CUT ‘EM OFF AT THE PASS
So there I was, system engineer at a county fair gig. The act of the day was one of those traveling 60’s reviews with three or four artists who were, shall we say, past their prime. They weren’t carrying any engineers so we got the duty. Sound check went fine. The “names” cruised through their paces and the hired back-up band was surprisingly good. Nothing to do but hit catering and wait for the “White hair, blue hair and no hair” crowd to show up.
Show time. The band started the intro, everything was rocking in an old school sort of way and the emcee/star came out. He was much more animated than he had been at sound check. He was running around the stage, exhorting the crowd to put down their walkers and dance, generally getting them in the mood. Suddenly I heard a phantom kick drum that was waaaaay off the beat. I cued up my cans and began to solo channels. The offending thump came and went but I finally put my eyes and ears together and realized that the star, we’ll call him “Frankie” for the sake of this article, was running around clapping his hands while holding his SM58.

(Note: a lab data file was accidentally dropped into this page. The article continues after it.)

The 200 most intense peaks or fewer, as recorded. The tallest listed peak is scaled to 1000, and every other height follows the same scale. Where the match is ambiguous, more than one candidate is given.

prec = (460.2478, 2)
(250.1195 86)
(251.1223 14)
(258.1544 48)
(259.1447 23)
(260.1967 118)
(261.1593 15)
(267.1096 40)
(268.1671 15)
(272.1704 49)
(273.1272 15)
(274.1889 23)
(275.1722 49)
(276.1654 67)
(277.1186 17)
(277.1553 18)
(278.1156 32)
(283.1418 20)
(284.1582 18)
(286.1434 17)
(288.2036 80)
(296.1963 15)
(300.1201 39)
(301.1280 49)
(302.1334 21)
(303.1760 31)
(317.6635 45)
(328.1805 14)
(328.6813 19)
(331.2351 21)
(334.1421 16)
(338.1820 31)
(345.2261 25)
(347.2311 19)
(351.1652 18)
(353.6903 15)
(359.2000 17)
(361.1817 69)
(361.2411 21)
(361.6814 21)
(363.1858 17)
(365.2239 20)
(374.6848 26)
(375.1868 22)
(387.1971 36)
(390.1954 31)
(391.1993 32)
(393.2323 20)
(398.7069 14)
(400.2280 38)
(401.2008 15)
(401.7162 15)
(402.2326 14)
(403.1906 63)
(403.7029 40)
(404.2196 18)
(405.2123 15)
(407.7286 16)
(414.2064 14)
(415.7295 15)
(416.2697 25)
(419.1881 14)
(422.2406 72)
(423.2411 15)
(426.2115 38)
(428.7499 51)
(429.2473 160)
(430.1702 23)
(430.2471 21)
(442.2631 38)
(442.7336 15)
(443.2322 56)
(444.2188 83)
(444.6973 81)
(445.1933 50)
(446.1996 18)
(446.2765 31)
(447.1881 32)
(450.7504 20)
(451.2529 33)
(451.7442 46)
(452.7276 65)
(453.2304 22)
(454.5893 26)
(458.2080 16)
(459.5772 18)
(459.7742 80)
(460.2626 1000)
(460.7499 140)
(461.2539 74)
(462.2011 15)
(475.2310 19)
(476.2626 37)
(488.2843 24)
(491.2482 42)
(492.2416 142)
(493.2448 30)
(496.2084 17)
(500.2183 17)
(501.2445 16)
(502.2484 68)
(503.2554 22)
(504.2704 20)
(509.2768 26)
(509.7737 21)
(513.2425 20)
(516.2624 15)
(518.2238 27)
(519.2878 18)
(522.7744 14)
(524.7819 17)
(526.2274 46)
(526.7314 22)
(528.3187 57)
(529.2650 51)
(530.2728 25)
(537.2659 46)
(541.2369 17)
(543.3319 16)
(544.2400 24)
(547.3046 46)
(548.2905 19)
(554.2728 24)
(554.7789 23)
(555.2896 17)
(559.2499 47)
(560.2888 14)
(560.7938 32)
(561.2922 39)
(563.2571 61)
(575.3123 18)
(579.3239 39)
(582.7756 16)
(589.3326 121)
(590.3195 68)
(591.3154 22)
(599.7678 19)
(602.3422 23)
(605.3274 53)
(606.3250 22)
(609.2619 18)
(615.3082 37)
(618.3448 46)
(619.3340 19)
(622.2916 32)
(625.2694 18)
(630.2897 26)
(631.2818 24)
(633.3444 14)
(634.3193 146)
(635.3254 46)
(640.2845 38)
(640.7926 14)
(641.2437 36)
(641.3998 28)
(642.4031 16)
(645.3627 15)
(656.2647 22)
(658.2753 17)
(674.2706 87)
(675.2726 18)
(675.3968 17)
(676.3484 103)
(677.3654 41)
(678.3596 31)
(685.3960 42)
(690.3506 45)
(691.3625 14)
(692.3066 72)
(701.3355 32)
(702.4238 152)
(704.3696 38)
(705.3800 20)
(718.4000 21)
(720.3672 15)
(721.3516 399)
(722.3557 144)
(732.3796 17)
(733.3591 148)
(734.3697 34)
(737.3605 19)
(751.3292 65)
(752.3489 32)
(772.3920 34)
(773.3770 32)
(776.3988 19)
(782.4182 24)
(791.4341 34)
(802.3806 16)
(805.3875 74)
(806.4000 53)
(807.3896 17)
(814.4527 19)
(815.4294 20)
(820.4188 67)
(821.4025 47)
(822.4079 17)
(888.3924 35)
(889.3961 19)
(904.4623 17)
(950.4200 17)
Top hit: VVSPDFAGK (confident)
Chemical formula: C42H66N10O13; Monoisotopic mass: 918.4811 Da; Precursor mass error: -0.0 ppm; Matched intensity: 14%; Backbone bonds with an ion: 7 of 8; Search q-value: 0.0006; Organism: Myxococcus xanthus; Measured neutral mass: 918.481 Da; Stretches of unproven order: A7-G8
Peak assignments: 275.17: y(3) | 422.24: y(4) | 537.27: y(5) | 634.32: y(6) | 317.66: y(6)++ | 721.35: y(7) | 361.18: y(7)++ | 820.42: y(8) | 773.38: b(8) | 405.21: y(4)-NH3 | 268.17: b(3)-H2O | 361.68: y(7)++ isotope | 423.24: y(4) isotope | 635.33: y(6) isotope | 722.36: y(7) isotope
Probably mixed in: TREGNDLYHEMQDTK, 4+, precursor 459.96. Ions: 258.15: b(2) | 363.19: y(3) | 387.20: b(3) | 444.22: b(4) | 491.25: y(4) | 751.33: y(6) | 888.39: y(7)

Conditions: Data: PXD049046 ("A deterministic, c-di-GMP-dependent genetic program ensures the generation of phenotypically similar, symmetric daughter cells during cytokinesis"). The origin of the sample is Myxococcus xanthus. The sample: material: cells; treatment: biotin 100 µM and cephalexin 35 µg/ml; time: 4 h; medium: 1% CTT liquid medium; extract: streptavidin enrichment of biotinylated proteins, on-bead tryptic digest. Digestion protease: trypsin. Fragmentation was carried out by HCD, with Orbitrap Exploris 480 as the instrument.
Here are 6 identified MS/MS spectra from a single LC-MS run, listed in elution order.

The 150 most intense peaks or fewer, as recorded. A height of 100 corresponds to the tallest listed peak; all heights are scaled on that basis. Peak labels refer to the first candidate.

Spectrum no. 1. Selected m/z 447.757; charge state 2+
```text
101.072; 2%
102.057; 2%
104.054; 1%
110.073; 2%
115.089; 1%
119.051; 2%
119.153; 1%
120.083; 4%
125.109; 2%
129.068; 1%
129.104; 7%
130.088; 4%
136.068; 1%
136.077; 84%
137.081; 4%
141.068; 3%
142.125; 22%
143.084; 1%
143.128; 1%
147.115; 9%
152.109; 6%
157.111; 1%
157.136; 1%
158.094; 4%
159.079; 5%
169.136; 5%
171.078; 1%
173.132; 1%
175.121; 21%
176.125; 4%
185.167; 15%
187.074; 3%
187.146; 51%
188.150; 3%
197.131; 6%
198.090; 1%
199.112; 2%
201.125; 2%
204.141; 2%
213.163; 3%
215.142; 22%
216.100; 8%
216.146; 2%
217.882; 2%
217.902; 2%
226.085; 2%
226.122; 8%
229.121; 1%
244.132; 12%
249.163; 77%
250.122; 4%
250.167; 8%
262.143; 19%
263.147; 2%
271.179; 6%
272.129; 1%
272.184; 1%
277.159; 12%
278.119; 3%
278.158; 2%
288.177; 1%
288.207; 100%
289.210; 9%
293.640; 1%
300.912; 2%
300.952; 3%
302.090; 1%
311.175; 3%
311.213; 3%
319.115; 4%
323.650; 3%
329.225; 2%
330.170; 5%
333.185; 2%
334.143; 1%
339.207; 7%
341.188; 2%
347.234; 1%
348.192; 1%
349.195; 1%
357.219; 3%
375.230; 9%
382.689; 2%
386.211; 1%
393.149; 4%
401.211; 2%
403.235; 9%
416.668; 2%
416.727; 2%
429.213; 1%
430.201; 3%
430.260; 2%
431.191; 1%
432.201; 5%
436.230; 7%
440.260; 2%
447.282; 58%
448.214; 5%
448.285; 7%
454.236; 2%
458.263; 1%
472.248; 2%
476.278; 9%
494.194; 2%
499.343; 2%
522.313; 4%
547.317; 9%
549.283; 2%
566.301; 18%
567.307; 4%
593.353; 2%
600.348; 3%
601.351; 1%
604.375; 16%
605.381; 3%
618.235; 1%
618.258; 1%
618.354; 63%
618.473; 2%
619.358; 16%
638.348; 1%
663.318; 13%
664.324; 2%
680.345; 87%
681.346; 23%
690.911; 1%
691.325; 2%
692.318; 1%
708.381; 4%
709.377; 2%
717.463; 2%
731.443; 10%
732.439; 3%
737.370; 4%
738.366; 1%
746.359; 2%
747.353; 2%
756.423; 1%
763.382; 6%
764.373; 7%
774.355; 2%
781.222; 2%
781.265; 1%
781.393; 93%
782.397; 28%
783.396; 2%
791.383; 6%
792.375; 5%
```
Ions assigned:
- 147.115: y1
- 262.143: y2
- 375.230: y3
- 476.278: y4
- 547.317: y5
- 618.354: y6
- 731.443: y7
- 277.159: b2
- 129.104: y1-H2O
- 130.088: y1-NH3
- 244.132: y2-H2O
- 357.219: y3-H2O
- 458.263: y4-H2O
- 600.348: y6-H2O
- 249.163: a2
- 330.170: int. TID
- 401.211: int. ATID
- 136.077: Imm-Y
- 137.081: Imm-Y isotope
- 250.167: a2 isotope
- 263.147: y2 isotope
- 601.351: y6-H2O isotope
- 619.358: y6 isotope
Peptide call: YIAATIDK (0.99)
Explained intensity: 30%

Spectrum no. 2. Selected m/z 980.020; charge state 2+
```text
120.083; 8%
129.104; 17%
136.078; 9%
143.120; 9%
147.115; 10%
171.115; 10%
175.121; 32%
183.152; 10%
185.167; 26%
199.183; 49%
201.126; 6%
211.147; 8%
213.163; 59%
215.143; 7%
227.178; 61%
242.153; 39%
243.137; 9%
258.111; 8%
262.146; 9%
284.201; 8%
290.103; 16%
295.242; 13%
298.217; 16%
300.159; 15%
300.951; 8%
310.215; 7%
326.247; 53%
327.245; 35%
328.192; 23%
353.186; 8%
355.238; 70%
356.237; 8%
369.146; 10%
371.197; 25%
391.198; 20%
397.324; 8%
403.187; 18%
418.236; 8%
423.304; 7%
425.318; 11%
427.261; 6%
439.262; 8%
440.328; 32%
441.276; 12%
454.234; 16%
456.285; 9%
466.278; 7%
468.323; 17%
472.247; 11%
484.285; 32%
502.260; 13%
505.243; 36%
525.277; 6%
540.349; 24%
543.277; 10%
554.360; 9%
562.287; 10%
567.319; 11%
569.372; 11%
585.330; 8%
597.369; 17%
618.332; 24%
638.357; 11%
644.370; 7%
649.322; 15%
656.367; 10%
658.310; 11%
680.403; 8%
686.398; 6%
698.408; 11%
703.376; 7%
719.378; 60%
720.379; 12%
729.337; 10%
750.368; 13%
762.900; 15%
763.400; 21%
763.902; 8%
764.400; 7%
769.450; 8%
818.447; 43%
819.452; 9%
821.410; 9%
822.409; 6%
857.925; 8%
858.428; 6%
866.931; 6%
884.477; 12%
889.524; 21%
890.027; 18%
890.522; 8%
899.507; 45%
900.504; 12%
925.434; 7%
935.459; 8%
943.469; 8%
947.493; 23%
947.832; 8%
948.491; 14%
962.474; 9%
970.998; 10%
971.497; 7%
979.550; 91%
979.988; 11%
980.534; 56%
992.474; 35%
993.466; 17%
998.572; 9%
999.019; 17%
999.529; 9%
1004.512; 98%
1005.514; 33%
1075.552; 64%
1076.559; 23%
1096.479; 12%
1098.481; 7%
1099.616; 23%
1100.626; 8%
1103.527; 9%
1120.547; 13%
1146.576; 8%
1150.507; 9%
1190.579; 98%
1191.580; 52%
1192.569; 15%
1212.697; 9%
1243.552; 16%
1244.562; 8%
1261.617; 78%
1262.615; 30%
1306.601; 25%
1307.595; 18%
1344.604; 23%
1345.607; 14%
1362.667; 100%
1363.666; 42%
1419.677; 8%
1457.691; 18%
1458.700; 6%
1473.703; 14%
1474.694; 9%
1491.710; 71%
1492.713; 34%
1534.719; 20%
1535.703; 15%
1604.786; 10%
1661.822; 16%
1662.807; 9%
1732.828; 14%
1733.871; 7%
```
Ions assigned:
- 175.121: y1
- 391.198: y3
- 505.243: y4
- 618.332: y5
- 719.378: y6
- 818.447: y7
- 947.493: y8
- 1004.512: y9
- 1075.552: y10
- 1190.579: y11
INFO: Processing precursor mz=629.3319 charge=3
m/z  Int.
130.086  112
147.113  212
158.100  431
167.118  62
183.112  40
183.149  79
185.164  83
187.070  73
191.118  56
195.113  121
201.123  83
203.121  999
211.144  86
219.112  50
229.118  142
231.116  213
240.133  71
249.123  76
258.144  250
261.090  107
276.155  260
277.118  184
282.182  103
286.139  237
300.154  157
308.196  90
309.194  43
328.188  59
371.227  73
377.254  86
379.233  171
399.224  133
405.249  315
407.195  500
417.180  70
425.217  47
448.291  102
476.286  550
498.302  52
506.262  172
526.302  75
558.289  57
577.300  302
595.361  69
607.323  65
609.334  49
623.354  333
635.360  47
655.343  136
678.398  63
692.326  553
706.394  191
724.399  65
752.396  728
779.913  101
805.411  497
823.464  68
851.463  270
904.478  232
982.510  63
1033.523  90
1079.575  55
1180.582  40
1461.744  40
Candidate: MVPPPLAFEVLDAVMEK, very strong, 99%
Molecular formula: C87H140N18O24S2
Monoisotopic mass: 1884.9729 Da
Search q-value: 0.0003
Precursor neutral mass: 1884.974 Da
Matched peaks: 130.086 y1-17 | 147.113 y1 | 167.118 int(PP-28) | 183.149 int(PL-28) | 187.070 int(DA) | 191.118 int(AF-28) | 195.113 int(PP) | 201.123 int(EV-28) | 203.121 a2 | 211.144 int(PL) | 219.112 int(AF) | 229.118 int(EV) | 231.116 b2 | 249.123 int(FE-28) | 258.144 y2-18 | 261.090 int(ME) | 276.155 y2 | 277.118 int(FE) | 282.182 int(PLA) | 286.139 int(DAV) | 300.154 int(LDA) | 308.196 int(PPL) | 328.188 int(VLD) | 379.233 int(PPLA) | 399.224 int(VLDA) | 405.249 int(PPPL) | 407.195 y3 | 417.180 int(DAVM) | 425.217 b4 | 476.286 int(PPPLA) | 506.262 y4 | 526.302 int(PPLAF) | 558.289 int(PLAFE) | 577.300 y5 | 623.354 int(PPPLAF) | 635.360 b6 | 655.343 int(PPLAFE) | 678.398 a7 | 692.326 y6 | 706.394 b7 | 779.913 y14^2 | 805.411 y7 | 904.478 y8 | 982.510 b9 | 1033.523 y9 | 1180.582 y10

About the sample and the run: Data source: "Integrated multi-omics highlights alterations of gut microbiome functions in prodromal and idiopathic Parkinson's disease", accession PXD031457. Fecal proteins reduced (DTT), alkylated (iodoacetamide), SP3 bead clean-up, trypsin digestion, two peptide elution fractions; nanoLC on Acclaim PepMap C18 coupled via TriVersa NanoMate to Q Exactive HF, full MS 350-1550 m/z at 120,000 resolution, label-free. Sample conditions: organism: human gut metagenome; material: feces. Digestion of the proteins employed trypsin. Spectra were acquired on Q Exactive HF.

At first I tried riding the mute button on his mic but I was spending so much time on him I couldn’t mix the rest of the show. So I reached for the variable high pass filter knob and ran it up to 300Hz. It thinned his voice out a bit but I doubt if anyone noticed but me. Problem solved.
High pass filters are probably one of the most underutilized features on the console. The most common use has traditionally been to combat unwanted proximity effect. Proximity effect is the tendency of directional microphones to increase their output at low frequencies as the sound source gets closer to the mic.
Cardioid and hypercardioid mics get their directional characteristics from ports in the mic capsule that allow sound to impinge on the rear of the diaphragm as well as the front. The added length of the ports creates a difference in path length between sounds hitting the front of the diaphragm and the rear. Pressure differences between the front and rear of the diaphragm are what make it move. These different path lengths cause a difference in pressure because of two factors: phase and amplitude.
The phase component is dominant at higher frequencies. A 20 KHz wave is slightly more than a half inch long. The path length difference from the front of the diaphragm to the rear is large as a percentage of the wavelength so almost complete cancellation can occur. This is one reason why microphone directivity breaks down as frequency decreases. This is also why the diaphragms of cardioid mics are damped at about 6dB per octave as the frequency rises. Remember: more pressure difference equals more diaphragm movement.